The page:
If you’ve read my thoughts on Love and Joy, you might begin to understand that we don’t ‘tackle’ them as if striving to exhibit the fruit. Jesus says these are for the taking when we’re surrendered to his will. After a while, peace is our natural state of being. In my experience, agreeing with God about his purposes and the way he does things has proven to be a pretty good idea.

“Great peace have those who love your law, and nothing can make them stumble.” Psalm 119:165

When Jesus healed a woman who had suffered bleeding for twelve years he told her, “Daughter, your faith has healed you. Go in peace.” (Luke 8:48) Likewise, a local woman known for her sins crashed a party and poured expensive perfume on Jesus, washing his feet with her hair. While others criticized her, Jesus affirmed her. “Your sins are forgiven. Your faith has saved you. Go in peace.” (Luke 7:48, 50)

When a Jew talks about peace, the word means ‘shalom.’ Shalom encompasses more to a Jew than a state of mind and body. To wish someone this kind of peace is to also wish them prosperity and wholeness. I think it’s significant that Jesus also recognized the faith they had in him. Trusting God completely will bring that kind of peace.

“And he will be called Wonderful Counselor, Mighty God, Everlasting Father, Prince of Peace.” Isaiah 9:6

From the moment Christ’s birth was foretold, peace defined him. His character and attributes never suggest chaos or unrest. His wholeness, peace, love, and joy become ours. The peace the world offers is fleeting and often based on emotions, but God’s peace is based on the faith we have in him. It’s based on his gifts of unconditional acceptance and unconditional love. With the peace of God, our condition can be calm and not anxious, regardless of what’s happening around us.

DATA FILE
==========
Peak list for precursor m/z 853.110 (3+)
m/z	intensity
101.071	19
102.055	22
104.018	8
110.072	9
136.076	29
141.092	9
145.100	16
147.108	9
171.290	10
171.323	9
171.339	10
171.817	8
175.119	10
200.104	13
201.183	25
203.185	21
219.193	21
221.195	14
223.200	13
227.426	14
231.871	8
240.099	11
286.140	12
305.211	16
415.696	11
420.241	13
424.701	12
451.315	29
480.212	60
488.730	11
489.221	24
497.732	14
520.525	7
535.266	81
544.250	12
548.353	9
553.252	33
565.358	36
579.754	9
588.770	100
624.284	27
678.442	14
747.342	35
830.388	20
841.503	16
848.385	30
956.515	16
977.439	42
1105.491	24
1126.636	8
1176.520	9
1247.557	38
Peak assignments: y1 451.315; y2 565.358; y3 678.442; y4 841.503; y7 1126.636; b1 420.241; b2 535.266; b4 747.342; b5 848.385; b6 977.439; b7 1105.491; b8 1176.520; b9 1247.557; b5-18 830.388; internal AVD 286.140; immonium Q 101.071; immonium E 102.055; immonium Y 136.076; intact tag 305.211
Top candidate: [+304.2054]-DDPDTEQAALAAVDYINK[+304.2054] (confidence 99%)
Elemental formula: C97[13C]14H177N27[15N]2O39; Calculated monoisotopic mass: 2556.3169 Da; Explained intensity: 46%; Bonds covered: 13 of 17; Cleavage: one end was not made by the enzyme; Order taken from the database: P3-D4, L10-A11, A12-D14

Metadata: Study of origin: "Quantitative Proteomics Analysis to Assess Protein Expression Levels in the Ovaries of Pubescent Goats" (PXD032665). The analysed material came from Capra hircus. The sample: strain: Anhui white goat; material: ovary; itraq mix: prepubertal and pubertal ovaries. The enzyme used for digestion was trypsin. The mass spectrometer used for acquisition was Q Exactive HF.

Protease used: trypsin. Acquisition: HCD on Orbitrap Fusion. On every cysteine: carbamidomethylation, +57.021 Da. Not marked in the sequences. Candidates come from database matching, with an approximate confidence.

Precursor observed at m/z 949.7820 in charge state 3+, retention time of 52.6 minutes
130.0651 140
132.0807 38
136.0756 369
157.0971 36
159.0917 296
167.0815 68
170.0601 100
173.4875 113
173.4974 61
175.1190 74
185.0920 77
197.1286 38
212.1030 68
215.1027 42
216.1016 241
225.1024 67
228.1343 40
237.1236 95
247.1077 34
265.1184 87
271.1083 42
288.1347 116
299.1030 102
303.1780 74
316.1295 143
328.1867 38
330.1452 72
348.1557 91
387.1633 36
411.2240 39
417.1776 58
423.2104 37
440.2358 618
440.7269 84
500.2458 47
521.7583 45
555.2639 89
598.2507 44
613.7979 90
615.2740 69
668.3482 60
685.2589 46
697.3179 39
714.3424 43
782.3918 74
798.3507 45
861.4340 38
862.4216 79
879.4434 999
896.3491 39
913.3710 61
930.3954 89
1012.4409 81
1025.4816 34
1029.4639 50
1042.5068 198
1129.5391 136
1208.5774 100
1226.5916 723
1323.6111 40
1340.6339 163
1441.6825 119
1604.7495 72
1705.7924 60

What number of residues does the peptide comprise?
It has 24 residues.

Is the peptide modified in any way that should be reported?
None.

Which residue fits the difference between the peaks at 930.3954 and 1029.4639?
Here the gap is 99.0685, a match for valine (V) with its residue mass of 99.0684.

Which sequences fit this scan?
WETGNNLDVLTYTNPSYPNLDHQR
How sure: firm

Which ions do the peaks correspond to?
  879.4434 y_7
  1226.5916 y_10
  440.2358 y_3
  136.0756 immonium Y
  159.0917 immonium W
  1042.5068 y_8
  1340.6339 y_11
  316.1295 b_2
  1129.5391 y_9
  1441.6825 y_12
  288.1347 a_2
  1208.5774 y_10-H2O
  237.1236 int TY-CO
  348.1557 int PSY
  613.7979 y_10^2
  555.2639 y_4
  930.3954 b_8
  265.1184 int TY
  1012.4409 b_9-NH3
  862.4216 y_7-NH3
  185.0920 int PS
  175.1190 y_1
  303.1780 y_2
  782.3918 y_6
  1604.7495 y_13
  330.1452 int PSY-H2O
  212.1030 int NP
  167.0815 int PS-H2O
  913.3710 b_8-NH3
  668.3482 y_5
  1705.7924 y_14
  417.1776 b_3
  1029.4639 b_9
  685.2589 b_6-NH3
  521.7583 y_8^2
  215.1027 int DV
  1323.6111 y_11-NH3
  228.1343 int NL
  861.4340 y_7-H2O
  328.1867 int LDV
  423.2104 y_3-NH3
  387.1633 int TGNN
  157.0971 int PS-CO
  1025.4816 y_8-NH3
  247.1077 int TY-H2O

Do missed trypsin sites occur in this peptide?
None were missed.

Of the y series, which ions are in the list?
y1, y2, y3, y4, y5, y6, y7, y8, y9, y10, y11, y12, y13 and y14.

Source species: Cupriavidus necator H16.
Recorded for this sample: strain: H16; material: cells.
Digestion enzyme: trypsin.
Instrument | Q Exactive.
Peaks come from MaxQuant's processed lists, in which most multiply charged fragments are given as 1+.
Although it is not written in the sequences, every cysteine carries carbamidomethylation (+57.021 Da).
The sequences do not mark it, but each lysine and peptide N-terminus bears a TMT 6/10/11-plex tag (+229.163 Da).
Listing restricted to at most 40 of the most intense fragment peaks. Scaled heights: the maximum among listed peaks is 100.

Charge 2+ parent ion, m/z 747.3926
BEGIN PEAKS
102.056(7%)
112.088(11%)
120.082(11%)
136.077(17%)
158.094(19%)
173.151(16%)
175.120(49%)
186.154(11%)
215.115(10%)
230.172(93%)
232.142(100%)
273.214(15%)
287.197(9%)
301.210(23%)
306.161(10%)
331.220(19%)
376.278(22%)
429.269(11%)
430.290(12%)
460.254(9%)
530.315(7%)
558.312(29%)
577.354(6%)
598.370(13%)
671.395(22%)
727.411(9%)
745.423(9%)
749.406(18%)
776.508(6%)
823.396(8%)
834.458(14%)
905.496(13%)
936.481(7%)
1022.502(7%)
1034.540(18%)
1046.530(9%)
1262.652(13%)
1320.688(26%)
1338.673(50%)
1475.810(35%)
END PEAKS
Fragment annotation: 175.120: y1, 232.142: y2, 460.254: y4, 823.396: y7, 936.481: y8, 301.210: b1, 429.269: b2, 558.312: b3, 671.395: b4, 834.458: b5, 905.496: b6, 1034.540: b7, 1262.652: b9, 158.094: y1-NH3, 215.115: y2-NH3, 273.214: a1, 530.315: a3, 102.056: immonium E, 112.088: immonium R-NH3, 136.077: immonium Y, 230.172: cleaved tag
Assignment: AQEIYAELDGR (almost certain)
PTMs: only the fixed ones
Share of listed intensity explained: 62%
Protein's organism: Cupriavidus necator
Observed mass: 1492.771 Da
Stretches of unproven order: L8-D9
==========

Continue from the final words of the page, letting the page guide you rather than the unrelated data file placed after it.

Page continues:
“Do not be anxious about anything, but in everything, by prayer and petition, with thanksgiving, present your requests to God. And the peace of God, which transcends all understanding, will guard your hearts and minds in Christ Jesus.” (Philippians 4:6-7)

Do you know someone who seems to always be at peace? What can you learn from them about living a life of peace? How do you respond when your circumstances challenge your inner life?

Jesus, we offer ourselves to you and trust you. Thank you for sending your Holy Spirit to grow us and mature us in the grace you give, a never-ending grace. Your peace is what we need. We ask you to not remove us from the world, but protect our hearts from the anxieties we see there. We come to you for rest and worship you as our Prince of Peace. Amen

Living the Fruit of the Spirit: “Love”

 

Isn’t it wonderful that we don’t have to work hard at creating the fruit of the Holy Spirit? God gave us his Spirit so that we’ll be filled with fruit and exhibit that fruit by his grace. For that matter, isn’t it wonderful how often we see that God ‘gives’? As we follow Jesus and are obedient to Him, we naturally bear fruit just as a tree blossoms, then produces fruit. The tree doesn’t strive to create fruit; it does what it was created to do. When we become the new creation, likewise, the Spirit works in us.

“His divine grace has given us everything we need for life and godliness through our knowledge of him who called us by his own glory and goodness.” 2 Peter 1:3 (NIV)

If by God’s grace we’re given these things, it’s a comfort to know he’s growing us up in Love. The fruit of the Spirit means just that: fruit produced in us that we don’t create ourselves. We can consider it a comfort and a relief that we aren’t required to work so hard at being loving, joyful, at peace, patient (and the rest). The Message translation for Galatians also uses this analogy.